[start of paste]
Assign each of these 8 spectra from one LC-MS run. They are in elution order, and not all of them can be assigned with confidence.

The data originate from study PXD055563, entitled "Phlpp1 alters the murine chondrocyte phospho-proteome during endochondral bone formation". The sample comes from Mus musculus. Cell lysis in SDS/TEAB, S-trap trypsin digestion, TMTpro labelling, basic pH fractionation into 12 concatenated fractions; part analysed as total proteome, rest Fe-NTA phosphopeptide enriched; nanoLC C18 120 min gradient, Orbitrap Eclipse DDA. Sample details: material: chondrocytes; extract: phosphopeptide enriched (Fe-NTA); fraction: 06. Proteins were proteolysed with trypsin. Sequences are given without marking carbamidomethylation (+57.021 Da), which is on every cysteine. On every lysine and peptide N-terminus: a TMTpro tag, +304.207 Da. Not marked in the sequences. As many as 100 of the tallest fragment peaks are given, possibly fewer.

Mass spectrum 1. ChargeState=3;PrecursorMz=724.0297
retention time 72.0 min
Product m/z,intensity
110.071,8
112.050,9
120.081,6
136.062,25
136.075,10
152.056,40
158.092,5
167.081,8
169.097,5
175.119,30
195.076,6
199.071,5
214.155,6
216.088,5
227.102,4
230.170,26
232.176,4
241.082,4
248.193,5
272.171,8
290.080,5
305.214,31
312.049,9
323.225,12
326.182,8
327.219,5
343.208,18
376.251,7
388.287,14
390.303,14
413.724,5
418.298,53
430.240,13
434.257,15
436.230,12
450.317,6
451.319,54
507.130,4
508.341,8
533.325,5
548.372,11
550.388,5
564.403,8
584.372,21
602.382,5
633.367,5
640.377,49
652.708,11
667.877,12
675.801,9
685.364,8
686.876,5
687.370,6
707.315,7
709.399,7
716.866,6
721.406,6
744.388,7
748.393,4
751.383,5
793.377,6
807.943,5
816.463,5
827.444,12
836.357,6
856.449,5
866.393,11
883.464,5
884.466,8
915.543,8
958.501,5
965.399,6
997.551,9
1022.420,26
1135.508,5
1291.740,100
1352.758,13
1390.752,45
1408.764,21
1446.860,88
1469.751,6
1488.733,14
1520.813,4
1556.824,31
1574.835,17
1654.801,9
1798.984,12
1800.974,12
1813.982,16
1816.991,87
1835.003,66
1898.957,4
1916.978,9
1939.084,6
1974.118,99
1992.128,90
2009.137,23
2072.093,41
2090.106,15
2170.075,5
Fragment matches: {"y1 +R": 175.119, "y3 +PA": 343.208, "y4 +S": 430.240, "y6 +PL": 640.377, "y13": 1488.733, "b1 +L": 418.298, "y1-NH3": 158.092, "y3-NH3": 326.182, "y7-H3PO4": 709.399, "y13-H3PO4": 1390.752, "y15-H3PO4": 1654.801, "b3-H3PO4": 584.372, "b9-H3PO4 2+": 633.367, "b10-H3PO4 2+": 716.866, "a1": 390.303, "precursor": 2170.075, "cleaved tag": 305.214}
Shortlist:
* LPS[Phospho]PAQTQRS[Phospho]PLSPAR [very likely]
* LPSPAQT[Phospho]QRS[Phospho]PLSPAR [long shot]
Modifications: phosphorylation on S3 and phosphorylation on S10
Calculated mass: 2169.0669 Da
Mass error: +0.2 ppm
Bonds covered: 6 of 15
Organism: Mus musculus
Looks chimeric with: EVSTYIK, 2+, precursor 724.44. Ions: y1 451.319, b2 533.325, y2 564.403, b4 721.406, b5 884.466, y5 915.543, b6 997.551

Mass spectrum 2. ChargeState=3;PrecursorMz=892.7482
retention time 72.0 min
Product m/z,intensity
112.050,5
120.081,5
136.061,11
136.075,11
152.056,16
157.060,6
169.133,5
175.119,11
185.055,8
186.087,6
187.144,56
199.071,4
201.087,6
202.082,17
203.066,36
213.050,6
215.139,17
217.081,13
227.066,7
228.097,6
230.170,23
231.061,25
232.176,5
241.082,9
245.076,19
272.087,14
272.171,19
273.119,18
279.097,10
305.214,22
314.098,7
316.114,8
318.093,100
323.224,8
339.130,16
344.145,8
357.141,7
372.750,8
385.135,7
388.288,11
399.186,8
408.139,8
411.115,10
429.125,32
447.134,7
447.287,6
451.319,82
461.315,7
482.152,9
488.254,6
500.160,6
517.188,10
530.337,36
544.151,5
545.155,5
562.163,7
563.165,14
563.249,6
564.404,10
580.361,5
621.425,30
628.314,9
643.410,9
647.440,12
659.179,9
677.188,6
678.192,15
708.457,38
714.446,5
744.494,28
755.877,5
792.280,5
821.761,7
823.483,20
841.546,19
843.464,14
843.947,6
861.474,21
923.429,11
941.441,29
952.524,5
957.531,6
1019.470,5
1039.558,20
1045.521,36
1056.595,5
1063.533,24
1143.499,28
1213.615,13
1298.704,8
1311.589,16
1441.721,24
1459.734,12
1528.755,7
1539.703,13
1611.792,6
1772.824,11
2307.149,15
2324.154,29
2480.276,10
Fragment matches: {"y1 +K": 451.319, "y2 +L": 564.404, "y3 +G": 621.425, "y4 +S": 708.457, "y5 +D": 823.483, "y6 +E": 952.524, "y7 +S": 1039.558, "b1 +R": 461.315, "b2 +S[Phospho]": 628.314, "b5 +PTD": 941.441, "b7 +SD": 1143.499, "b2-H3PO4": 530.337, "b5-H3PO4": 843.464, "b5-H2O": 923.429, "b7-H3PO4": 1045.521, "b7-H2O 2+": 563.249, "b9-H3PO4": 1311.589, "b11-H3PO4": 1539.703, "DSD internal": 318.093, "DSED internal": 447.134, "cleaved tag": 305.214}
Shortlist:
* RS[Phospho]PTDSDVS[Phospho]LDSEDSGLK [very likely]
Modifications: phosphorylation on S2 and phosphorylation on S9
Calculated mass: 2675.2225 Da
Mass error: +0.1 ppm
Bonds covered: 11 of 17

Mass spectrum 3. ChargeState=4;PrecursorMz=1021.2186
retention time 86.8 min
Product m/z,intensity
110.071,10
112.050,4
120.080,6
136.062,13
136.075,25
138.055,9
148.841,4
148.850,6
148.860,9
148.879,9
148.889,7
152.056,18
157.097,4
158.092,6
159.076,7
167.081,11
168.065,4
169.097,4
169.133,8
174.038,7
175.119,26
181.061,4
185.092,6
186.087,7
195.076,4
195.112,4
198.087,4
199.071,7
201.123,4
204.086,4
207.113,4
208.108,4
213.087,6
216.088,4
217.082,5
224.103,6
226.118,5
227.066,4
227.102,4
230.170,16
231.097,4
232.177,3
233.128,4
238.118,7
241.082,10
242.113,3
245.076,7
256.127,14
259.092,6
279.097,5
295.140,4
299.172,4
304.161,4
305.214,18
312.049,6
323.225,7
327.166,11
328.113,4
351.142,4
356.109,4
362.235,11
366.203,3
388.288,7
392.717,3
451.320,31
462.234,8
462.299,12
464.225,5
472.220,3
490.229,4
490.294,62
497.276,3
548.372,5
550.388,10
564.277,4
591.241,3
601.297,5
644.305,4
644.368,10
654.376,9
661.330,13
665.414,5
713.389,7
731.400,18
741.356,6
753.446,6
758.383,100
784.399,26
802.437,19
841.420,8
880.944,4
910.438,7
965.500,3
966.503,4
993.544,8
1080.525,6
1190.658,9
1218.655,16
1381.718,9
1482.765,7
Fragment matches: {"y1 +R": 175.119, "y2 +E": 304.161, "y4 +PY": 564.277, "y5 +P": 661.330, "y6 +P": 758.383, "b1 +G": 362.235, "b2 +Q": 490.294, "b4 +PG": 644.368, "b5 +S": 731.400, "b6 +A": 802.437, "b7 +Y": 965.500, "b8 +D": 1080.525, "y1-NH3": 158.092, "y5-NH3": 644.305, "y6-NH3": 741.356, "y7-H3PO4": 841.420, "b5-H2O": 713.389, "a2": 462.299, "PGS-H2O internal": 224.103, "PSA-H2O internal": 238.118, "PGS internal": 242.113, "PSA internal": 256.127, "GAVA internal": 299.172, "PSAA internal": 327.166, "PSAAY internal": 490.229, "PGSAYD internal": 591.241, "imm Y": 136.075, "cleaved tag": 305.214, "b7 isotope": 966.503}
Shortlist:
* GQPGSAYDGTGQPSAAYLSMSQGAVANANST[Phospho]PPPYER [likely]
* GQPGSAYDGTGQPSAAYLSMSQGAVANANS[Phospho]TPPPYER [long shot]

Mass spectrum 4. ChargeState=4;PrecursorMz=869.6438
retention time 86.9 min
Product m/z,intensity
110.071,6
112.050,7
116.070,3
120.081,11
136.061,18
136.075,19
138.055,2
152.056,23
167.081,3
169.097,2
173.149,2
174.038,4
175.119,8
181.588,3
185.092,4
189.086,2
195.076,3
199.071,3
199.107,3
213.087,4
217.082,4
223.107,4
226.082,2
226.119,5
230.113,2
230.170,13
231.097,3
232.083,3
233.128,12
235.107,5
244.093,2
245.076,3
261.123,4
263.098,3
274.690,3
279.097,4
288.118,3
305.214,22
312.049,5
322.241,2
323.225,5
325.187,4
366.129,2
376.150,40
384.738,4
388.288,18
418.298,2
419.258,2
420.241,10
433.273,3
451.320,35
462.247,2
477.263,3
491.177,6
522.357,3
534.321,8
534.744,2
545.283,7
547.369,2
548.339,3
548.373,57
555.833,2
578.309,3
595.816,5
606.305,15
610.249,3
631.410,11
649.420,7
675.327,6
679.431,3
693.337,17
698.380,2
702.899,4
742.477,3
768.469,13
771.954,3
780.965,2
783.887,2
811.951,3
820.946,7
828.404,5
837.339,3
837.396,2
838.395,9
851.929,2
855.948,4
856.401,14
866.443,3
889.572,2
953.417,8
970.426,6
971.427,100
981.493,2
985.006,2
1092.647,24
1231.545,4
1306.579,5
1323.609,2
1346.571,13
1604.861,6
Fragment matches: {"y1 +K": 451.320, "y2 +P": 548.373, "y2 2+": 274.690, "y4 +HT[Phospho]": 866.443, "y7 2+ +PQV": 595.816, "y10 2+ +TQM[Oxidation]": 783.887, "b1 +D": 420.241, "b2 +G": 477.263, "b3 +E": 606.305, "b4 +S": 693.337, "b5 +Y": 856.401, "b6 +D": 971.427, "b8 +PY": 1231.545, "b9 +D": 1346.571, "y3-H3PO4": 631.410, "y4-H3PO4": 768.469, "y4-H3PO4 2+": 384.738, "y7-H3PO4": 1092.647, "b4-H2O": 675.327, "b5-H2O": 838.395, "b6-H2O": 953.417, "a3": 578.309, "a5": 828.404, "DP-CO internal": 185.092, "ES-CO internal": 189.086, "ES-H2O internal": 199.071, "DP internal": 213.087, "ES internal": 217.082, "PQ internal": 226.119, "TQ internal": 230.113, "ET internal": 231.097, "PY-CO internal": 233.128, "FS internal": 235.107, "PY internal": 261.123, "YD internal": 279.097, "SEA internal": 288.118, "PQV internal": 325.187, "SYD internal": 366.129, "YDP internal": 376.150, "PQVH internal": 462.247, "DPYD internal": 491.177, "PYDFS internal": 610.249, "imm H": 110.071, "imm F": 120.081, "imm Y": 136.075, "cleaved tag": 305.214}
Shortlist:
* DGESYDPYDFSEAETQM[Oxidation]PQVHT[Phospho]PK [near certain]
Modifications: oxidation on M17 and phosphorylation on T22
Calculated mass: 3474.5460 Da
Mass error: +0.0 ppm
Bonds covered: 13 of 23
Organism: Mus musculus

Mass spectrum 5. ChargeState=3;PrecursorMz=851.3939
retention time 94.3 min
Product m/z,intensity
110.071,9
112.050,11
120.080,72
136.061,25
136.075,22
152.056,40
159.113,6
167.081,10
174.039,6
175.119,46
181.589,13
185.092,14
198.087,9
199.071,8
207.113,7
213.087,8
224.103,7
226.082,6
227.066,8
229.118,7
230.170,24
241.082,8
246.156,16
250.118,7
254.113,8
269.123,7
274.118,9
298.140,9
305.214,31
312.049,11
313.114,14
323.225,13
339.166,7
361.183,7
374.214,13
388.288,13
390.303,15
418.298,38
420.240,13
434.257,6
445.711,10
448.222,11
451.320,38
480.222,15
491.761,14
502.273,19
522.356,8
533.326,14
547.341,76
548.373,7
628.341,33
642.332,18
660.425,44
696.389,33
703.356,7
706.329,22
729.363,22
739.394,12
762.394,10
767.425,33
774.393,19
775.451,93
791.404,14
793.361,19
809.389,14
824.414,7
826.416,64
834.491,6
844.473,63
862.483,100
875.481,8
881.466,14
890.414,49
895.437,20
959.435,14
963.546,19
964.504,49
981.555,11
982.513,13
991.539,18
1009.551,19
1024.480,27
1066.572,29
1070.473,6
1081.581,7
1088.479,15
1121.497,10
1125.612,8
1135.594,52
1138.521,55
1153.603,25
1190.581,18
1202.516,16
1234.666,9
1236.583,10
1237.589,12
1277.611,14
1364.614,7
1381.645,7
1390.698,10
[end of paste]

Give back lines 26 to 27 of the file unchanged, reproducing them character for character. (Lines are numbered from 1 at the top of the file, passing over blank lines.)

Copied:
290.080,5
305.214,31